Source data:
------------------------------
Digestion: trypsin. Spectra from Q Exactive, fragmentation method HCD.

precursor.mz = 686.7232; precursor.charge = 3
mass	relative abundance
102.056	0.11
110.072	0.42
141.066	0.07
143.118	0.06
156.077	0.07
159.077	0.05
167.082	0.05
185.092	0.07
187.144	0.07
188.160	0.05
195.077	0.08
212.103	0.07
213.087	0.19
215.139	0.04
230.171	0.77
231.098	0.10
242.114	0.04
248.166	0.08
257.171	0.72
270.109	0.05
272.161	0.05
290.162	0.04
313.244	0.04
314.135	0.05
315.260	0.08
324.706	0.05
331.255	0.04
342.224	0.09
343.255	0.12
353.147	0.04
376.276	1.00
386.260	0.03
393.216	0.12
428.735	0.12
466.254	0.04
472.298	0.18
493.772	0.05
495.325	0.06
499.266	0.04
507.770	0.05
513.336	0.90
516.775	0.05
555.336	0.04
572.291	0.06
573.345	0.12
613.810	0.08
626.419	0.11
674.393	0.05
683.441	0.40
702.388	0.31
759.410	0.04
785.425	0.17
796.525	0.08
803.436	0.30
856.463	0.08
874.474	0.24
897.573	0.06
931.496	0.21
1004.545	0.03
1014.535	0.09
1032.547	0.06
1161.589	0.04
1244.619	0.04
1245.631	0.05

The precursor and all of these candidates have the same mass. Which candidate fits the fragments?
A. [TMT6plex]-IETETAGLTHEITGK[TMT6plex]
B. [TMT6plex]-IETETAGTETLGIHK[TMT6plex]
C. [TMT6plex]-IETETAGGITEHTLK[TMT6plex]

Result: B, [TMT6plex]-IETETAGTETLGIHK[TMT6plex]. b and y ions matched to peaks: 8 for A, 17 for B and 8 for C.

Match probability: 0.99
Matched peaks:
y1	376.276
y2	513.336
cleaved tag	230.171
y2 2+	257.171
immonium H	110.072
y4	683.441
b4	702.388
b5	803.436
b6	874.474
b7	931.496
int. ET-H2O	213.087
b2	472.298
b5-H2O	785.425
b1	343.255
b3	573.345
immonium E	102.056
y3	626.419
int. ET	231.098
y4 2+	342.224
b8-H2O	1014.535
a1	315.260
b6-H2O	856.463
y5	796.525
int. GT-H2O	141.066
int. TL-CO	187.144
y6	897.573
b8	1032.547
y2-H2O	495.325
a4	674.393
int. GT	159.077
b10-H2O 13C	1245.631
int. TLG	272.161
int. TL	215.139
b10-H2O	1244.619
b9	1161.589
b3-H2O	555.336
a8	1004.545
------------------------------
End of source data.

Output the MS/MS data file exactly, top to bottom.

Digestion: trypsin. Spectra from Q Exactive, fragmentation method HCD.

precursor.mz = 686.7232; precursor.charge = 3
mass	relative abundance
102.056	0.11
110.072	0.42
141.066	0.07
143.118	0.06
156.077	0.07
159.077	0.05
167.082	0.05
185.092	0.07
187.144	0.07
188.160	0.05
195.077	0.08
212.103	0.07
213.087	0.19
215.139	0.04
230.171	0.77
231.098	0.10
242.114	0.04
248.166	0.08
257.171	0.72
270.109	0.05
272.161	0.05
290.162	0.04
313.244	0.04
314.135	0.05
315.260	0.08
324.706	0.05
331.255	0.04
342.224	0.09
343.255	0.12
353.147	0.04
376.276	1.00
386.260	0.03
393.216	0.12
428.735	0.12
466.254	0.04
472.298	0.18
493.772	0.05
495.325	0.06
499.266	0.04
507.770	0.05
513.336	0.90
516.775	0.05
555.336	0.04
572.291	0.06
573.345	0.12
613.810	0.08
626.419	0.11
674.393	0.05
683.441	0.40
702.388	0.31
759.410	0.04
785.425	0.17
796.525	0.08
803.436	0.30
856.463	0.08
874.474	0.24
897.573	0.06
931.496	0.21
1004.545	0.03
1014.535	0.09
1032.547	0.06
1161.589	0.04
1244.619	0.04
1245.631	0.05

The precursor and all of these candidates have the same mass. Which candidate fits the fragments?
A. [TMT6plex]-IETETAGLTHEITGK[TMT6plex]
B. [TMT6plex]-IETETAGTETLGIHK[TMT6plex]
C. [TMT6plex]-IETETAGGITEHTLK[TMT6plex]

Result: B, [TMT6plex]-IETETAGTETLGIHK[TMT6plex]. b and y ions matched to peaks: 8 for A, 17 for B and 8 for C.

Match probability: 0.99
Matched peaks:
y1	376.276
y2	513.336
cleaved tag	230.171
y2 2+	257.171
immonium H	110.072
y4	683.441
b4	702.388
b5	803.436
b6	874.474
b7	931.496
int. ET-H2O	213.087
b2	472.298
b5-H2O	785.425
b1	343.255
b3	573.345
immonium E	102.056
y3	626.419
int. ET	231.098
y4 2+	342.224
b8-H2O	1014.535
a1	315.260
b6-H2O	856.463
y5	796.525
int. GT-H2O	141.066
int. TL-CO	187.144
y6	897.573
b8	1032.547
y2-H2O	495.325
a4	674.393
int. GT	159.077
b10-H2O 13C	1245.631
int. TLG	272.161
int. TL	215.139
b10-H2O	1244.619
b9	1161.589
b3-H2O	555.336
a8	1004.545